After a two-year re-investigation, it was discovered that evidence that would have benefited the defense in the trial of Muhammad Aziz, now 83, and the late Khalil Islam was withheld, according to their attorneys, the Innocence Project and civil rights lawyer David Shanies.
Describing his conviction, Aziz said that it was “the result of a process that was corrupt to its core—one that is all too familiar.”
“I do not need a court, prosecutors or a piece of paper to tell me I am innocent,” he said in a statement. But he said he was glad his family, friends, and lawyers would get to see “the truth we have all known, officially recognized.”
The Manhattan District Attorney Cyrus Vance Jr stated that he would join the men’s legal team in requesting that the judge toss out the convictions on Thursday.
“These men did not get the justice that they deserved,” Vance told The New York Times, which first reported on the developments. Innocence Project co-founder Barry Scheck called the case “one of the most blatant miscarriages of justice that I have ever seen.”
After leaving the Nation of Islam, and establishing the Organization of Afro-American Unity, Malcolm X was assassinated while giving a speech at the Audubon Ballroom in Harlem on Feb. 21, 1965. He was 39.
Aziz, Islam, and another man, Mujahid Abdul Halim, who was also known as Talmadge Hayer and Thomas Hagan, were all convicted of murder in March 1966; they were sentenced to life in prison.
Hagan admitted that he was the lone gunman and testified that Aziz and Islam were involved. Known then as Norman 3X Butler and Thomas 15X Johnson, both men maintained throughout that they were innocent and offered alibis at their 1966 trial.
No physical evidence was ever introduced that linked either man to the crime.
“Thomas 15 Johnson and Norman 3X Butler had nothing to do with this crime whatsoever,” Hagan said in a sworn statement in 1977.
Hagan was paroled back in 2010. Although he identified two other men as gunmen, no one else was ever arrested.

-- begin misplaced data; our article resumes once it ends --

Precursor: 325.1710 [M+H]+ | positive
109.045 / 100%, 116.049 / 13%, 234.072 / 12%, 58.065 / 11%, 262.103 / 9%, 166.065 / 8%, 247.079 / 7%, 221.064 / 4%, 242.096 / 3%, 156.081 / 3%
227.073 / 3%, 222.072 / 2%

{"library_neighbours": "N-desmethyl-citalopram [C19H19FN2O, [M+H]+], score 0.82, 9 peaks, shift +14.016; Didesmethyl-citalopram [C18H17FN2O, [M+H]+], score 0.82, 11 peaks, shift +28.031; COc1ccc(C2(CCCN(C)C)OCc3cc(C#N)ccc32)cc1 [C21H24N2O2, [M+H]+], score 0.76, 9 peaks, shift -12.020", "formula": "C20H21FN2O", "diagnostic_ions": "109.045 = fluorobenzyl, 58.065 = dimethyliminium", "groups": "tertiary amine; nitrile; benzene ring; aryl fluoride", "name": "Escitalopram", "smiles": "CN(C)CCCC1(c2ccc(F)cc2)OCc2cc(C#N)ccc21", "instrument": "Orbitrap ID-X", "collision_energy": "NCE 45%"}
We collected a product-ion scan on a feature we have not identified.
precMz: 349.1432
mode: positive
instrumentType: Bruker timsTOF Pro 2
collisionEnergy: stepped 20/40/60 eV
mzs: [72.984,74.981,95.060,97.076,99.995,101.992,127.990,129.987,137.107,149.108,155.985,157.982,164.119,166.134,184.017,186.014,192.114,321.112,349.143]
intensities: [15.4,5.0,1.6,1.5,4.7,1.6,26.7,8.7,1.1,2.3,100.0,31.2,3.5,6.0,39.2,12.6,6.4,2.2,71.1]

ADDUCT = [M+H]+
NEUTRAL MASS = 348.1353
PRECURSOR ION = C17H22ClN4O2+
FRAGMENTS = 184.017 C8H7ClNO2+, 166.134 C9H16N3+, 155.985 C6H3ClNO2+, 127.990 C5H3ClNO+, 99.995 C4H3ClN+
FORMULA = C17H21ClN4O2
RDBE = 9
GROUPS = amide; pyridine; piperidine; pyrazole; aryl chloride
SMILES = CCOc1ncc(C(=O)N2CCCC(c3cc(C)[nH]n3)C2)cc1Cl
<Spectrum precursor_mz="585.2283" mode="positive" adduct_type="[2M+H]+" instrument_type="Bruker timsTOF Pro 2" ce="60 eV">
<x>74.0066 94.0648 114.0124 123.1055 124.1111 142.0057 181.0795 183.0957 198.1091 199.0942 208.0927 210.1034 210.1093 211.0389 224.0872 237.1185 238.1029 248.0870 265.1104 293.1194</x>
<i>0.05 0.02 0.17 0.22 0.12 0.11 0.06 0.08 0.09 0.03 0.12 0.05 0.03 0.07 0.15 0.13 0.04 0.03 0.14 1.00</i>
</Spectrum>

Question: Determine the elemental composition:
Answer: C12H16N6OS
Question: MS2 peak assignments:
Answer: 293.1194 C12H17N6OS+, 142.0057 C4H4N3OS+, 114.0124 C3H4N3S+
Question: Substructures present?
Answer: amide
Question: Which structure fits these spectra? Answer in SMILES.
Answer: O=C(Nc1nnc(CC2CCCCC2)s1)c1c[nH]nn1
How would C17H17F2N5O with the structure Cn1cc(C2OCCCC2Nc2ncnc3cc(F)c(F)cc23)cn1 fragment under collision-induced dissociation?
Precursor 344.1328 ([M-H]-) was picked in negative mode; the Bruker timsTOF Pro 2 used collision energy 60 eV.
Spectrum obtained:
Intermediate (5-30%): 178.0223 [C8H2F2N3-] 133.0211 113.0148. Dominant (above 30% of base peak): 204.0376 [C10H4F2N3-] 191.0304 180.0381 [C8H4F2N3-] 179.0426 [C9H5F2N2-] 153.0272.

During the re-investigation, it was discovered that the FBI had documented leads that pointed to other possible suspects and a witness that was still alive at the time, corroborated Aziz’s alibi of being home nursing a leg injury at the time of the shooting.
The witness, known as “J.M.,” who was never interviewed before said he spoke to Aziz on the latter’s home phone the day of the killing.
Furthermore, the review found that prosecutors never disclosed that undercover officers were present in the ballroom during the shooting and that the New York Daily News received a call earlier that day that Malcolm X would be murdered.
Eventually, Aziz was released in 1985 and Islam in 1987.
Both continued to push to have their names cleared until Islam passed away in 2009.
“Exonerating these men is a righteous and well-deserved affirmation of their true character,” Shanies said in a statement.
Deborah Francois, an associate counsel in the D.A.’s office, called the convictions “the product of gross official misconduct and a criminal justice system weighed against people of color.”
According to the Manhattan district attorney’s office, it acknowledged that they were led to reopening the case after Netflix aired the documentary series Who Killed Malcolm X?, which examined theories of whom really killed the influential civil rights leader.